Accusations of political favour are strongly refuted by taxpayer watchdog. Ben Griffiths reports
The National Audit Office moved swiftly to defend itself this week against a Tory MP’s accusations that it had become a Labour lap-dog.
Former Treasury adviser Andrew Tyrie, now Tory MP for Chichester, last week accused the government of using the independent NAO, which acts as the taxpayers’ watchdog, as a ‘fig leaf’ to enhance the credibility of its financial forecasts.
The claims were made in an exchange of letters between Tyrie and NAO head Sir John Bourn. Tyrie said that the NAO had admitted it did not undertake a full audit of the fiscal projections but had simply examined the assumptions behind the forecasts rather than the projections themselves. He claimed this admission undermined the impression from ministers that the forecasts had the NAO’s backing.
The NAO refused to disclose the contents of the letter, but confirmed that they did exist.
Chancellor Gordon Brown first asked the NAO to assess the assumptions underlying the government forecasts last June. Tyrie’s claimed the government published overly optimistic forecasts to justify the increases outlined in last month’s review of public spending.
Although he welcomed the government’s decision to commission an independent body to assess it’s forecasts, Tyrie questioned the value of such an audit and claimed that the NAO’s work had failed to achieve anything.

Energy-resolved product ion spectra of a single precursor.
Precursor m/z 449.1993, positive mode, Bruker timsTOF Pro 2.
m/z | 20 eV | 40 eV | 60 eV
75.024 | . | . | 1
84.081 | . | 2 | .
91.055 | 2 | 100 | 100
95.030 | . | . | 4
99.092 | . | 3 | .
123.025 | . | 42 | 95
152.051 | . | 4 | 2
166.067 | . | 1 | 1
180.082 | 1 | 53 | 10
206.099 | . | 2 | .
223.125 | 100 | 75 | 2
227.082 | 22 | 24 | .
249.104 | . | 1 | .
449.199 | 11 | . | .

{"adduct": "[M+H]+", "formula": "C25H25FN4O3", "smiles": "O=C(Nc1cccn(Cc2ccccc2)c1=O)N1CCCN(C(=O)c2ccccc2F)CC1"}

A NAO spokesman, who defended the NAO’s work, confirmed that it had been asked to assess the assumptions behind the government’s financial forecasts rather than the projections themselves.
‘We think that there is some value in doing that work. The assumptions feed into the projections and these projections are only as good as the assumptions which they are based on,’ the spokesman said.
‘We do state clearly what our work does and does not cover. We would feel that there is some value in undertaking this kind of assessment.’
A Treasury spokesman declined to comment on the claims, saying the government’s position on the forecast and assessment was ‘made perfectly clear’ in the pre-budget statements.